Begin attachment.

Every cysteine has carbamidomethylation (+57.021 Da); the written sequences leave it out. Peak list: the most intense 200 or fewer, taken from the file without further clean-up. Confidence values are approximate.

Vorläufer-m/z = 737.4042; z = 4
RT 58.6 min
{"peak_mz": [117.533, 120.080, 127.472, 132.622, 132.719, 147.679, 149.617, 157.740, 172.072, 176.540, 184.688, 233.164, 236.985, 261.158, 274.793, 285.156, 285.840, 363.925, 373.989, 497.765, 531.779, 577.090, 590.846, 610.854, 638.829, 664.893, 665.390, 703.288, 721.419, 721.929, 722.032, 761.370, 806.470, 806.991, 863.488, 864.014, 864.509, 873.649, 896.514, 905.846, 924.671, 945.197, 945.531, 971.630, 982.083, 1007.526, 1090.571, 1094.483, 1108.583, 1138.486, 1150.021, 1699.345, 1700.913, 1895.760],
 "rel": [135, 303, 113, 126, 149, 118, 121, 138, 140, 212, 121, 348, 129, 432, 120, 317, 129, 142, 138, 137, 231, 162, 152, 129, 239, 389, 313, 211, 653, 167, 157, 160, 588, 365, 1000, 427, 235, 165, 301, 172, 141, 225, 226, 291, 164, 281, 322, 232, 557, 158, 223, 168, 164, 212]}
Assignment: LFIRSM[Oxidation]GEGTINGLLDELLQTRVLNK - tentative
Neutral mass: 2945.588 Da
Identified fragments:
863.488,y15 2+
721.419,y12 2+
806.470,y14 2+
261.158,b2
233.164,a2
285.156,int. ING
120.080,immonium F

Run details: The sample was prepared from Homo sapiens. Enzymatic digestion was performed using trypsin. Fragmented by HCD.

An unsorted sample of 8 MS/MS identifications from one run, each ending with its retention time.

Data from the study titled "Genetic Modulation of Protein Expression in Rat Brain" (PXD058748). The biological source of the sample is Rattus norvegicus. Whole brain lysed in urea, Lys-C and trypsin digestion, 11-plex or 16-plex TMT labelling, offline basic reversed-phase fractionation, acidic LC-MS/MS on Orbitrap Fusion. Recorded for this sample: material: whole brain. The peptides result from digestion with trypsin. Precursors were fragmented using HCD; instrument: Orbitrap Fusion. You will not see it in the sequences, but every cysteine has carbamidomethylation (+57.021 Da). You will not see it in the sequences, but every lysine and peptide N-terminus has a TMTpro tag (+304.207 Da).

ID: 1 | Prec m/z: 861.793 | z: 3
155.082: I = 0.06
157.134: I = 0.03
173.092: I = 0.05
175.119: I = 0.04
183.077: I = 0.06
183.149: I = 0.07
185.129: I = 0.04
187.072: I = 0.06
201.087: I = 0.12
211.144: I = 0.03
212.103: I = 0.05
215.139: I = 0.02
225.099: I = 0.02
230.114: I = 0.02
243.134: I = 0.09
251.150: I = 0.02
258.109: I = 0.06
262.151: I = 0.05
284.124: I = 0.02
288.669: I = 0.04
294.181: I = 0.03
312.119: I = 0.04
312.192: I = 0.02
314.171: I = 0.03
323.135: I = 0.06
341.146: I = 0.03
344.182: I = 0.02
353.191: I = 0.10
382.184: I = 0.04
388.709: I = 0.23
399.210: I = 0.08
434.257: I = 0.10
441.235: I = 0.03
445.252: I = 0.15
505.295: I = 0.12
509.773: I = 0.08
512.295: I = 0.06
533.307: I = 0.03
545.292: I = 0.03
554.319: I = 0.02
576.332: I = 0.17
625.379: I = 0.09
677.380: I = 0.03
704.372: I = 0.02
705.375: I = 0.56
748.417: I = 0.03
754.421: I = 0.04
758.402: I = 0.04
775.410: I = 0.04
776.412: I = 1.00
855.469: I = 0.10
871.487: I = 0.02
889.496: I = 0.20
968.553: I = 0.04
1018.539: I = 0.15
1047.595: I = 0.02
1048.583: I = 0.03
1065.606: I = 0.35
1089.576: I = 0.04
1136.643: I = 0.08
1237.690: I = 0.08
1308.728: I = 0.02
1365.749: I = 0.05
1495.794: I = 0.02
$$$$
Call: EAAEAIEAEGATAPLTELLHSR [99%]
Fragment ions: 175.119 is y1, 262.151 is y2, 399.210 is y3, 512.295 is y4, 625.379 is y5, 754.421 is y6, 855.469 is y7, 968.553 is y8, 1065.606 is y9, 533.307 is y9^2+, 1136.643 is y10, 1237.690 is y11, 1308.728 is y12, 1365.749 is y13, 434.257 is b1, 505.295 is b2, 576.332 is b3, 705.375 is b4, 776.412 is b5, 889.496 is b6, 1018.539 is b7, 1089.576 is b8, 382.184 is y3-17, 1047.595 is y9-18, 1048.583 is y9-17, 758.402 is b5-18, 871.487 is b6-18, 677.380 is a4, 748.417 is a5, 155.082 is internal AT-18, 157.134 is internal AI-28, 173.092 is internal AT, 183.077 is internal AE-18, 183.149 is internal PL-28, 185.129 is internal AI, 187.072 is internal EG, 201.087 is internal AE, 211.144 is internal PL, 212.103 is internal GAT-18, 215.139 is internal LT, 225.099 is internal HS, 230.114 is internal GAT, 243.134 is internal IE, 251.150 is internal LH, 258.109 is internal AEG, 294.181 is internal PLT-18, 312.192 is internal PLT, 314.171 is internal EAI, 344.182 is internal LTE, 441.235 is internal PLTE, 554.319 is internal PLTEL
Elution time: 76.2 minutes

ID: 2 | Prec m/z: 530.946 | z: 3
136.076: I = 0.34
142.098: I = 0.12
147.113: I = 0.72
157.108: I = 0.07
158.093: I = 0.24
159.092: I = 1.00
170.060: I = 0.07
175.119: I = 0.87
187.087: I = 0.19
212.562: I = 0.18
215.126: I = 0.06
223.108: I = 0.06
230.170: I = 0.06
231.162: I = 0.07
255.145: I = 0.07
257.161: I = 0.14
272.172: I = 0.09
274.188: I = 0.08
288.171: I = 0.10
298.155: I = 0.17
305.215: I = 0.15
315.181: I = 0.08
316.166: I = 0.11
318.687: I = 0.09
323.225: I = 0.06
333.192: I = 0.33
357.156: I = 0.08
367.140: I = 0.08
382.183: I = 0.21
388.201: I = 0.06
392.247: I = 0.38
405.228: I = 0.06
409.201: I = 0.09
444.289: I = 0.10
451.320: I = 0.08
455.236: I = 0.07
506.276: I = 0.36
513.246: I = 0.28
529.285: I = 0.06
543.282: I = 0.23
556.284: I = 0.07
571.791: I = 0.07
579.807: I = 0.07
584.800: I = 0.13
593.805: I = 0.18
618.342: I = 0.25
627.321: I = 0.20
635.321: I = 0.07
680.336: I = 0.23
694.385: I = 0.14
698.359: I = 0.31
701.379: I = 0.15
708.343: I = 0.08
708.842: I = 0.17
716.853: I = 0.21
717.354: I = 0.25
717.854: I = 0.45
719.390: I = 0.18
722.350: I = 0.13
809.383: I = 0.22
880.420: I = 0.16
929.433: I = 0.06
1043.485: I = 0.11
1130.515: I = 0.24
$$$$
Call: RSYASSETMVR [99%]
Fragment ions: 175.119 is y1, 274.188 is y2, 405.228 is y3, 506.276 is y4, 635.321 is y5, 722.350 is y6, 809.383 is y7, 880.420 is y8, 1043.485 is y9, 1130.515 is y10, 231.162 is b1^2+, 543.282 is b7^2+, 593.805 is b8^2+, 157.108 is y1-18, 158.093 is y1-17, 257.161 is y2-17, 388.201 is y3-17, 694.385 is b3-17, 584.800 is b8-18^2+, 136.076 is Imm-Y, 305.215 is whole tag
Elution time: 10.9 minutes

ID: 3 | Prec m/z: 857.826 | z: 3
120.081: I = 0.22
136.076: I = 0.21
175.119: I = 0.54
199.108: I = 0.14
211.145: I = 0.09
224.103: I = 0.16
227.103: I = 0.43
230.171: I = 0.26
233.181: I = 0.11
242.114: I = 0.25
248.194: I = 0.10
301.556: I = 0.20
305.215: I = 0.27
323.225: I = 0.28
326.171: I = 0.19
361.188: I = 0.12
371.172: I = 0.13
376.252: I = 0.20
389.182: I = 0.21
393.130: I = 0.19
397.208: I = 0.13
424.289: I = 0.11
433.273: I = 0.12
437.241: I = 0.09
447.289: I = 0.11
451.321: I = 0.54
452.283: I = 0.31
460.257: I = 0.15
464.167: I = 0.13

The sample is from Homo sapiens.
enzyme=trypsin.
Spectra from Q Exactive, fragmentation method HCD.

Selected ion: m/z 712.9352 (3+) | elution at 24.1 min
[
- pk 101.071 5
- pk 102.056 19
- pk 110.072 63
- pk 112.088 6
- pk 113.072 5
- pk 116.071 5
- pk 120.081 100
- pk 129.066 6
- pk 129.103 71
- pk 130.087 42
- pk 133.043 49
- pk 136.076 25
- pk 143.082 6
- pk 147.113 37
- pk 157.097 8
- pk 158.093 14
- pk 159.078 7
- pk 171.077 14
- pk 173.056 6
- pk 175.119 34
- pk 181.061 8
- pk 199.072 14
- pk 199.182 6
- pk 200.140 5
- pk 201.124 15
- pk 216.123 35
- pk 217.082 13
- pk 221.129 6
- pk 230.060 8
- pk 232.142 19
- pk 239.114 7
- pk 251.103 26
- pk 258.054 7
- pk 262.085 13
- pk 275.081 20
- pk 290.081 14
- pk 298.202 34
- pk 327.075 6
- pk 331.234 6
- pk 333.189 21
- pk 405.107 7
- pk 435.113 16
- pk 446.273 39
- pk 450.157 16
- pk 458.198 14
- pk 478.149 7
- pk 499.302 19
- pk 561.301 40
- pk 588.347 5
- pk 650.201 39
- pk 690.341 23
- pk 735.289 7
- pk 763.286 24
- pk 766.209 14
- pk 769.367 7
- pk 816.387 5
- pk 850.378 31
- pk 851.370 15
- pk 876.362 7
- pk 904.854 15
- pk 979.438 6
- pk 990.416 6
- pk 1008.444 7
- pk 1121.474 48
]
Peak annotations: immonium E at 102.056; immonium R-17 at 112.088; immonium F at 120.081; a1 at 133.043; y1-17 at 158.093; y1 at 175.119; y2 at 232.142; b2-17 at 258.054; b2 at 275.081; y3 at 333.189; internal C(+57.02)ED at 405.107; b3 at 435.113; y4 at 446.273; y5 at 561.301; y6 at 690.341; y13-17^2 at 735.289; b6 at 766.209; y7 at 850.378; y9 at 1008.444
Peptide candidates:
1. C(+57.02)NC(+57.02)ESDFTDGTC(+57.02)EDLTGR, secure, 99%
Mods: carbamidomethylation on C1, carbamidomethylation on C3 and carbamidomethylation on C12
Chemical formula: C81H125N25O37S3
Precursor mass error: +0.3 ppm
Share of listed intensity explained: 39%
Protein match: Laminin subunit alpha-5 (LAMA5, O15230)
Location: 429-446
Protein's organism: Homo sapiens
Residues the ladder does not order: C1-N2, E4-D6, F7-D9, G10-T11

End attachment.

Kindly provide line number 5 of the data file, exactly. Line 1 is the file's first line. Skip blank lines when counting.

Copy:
 "rel": [135, 303, 113, 126, 149, 118, 121, 138, 140, 212, 121, 348, 129, 432, 120, 317, 129, 142, 138, 137, 231, 162, 152, 129, 239, 389, 313, 211, 653, 167, 157, 160, 588, 365, 1000, 427, 235, 165, 301, 172, 141, 225, 226, 291, 164, 281, 322, 232, 557, 158, 223, 168, 164, 212]}